The sentencing of former Jackson County Executive Mike Sanders’ top aide on Thursday does not end a federal inquiry into public corruption.
Calvin Williford cooperated on three investigations — two of them ongoing. Had he not, Judge Roseann Ketchmark said from the bench Thursday, he would have garnered more than the six-month prison sentence that she handed him.
Most surprising to those listening in the courthouse was that only one of those investigations was previously public knowledge. That’s the one that resulted in both Sanders and Williford pleading guilty to stealing tens of thousands of dollars in campaign funds to pay for personal expenditures, including pleasure trips to California and Las Vegas, as well as political dirty tricks.
The other two probes were new information. Ketchmark and the attorneys appearing before her referred to those investigations only cryptically. First on Wednesday when she sentenced Sanders to more than two years in prison, and then again on Thursday as Williford learned his fate.
On Thursday, Ketchmark, Williford’s attorney and federal prosecutors took pains to avoid disclosing details of those investigations, including sealing Williford’s and the government’s sentencing memos from public view.
But they made several references to them and said they were active and ongoing. One investigation involves a lobbying contract and another is a scheme in which Williford was a witness, but not a participant. The first matter was not under investigation until Williford disclosed it; the other had been on the government’s radar, but he filled in the gaps.
Williford left the courthouse without making any comment. His attorney, Brian Gaddy, declined to discuss the two investigations in deference to the federal government.
Williford’s punishment was far lighter than that of his former boss, who in addition to 27 months in prison was ordered to forfeit $40,000.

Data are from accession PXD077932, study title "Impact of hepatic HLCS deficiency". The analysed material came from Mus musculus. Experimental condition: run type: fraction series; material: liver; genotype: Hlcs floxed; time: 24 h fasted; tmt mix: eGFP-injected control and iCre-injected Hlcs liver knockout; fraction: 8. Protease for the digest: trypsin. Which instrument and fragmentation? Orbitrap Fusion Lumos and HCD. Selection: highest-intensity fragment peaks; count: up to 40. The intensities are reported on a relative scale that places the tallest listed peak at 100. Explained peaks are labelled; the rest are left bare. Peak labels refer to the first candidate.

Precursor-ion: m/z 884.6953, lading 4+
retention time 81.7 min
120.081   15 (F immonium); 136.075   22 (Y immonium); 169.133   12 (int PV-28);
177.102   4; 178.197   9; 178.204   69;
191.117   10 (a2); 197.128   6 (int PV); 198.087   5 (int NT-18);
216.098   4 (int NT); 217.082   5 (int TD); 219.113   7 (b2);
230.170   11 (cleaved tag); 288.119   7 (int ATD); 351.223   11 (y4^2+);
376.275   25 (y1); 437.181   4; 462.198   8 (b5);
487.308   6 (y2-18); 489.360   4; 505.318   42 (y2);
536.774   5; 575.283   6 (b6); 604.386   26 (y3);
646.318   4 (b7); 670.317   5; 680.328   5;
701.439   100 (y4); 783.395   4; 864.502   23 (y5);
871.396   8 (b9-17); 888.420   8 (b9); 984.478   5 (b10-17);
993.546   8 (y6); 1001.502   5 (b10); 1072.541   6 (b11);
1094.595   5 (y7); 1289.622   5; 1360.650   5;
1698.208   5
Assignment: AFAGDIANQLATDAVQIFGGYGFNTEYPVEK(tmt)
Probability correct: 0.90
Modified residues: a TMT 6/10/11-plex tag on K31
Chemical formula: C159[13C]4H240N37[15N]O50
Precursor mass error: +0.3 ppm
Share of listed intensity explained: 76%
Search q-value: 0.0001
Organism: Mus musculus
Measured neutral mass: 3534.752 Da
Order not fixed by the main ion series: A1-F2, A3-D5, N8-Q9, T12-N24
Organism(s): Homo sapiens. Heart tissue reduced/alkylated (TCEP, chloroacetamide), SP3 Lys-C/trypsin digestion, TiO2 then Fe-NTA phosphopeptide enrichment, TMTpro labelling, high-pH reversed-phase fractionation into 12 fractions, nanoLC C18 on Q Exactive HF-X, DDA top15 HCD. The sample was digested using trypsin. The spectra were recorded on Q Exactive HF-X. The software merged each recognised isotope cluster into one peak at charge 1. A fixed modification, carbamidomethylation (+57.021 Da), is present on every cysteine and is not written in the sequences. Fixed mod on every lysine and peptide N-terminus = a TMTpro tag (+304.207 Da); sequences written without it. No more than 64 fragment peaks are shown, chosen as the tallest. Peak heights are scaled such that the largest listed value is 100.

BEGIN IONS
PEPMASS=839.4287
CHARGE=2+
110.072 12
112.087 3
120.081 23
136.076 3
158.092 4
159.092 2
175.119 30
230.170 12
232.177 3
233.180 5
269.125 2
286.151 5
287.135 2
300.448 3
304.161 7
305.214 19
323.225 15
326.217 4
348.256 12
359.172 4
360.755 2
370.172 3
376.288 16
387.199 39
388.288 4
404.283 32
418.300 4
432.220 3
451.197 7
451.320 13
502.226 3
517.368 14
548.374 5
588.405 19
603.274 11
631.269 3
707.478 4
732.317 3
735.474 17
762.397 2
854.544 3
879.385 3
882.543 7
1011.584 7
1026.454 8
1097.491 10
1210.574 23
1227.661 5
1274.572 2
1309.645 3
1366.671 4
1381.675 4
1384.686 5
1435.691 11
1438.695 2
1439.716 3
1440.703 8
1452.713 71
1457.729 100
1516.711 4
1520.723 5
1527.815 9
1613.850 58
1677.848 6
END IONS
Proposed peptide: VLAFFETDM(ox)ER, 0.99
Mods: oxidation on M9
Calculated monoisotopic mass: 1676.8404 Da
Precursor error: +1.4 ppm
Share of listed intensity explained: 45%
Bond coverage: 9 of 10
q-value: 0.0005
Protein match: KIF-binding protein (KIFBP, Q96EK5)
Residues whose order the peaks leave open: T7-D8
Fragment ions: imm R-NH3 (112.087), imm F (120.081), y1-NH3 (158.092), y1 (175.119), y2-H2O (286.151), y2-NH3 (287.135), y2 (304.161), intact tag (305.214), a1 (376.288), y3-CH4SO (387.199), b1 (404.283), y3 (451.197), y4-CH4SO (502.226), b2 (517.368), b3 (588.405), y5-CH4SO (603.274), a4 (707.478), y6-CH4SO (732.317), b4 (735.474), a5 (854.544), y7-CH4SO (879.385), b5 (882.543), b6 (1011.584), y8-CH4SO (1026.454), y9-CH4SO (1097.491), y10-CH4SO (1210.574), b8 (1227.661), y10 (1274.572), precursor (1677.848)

Williford faced up to 21 months in prison, but saw that drastically reduced for his cooperation. He also must pay the government $36,000, an amount that represents $2,000 stolen from campaign accounts for each of 18 trips that Williford made to Las Vegas to gamble.
Williford alleged that Sanders not only accompanied him on those trips, but was the instigator and stole an equal amount of campaign funds to cover his expenses. But Sanders denied that, a discrepancy that troubled Ketchmark.
She asked Williford for an explanation.
“I think he’s trying to protect his wife... The third party on those trips was Georgia,” Williford told the judge.
Georgia Sanders is employed by Jackson County as a legislative aide to Garry Baker. She is not named in any of the court documents surrounding the case and has not been charge with anything.
J.R. Hobbs, attorney for Sanders, was not immediately available for comment Thursday.
Williford was accompanied in the courtroom by family and supporters, including community activist Alvin Brooks.
Gaddy, in pleading with Ketchmark to consider no time behind bars for his client, noted that Williford rebuilt his life from drug addiction, having had his last taste of drugs or alcohol on July 14, 1988. Williford, Gaddy said, has gone on to sponsor more than 50 others in their recovery from addiction.
Rick Gray, a St. Louis man, said he met Williford in drug treatment and has been sober for 23 years with Williford’s assistance.
“Without Cal, I would not be here today,” he said.
Williford, who wept intermittently during the proceedings, told Ketchmark that he took responsibility for his actions.
“I’m filled with so much remorse and regret,” Williford said, choking up as he spoke from a lectern just a few feet away from Ketchmark in her eighth-story courtroom at the federal courthouse in downtown Kansas City. “I’m guilty. I knowingly disregarded Missouri campaign laws and federal laws.”
Gaddy asked that Williford be placed on probation as a reward for cooperating with the government and his otherwise exemplary life. But Ketchmark said Williford’s punishment needed to reflect the seriousness of his crime, one which required at least some time in prison as both punishment and deterrence to others.
“I’m on board with you that (Williford) has impressive work,” Ketchmark told Gaddy. “But probation? You know the folks in town will say that’s a slap on the wrist.”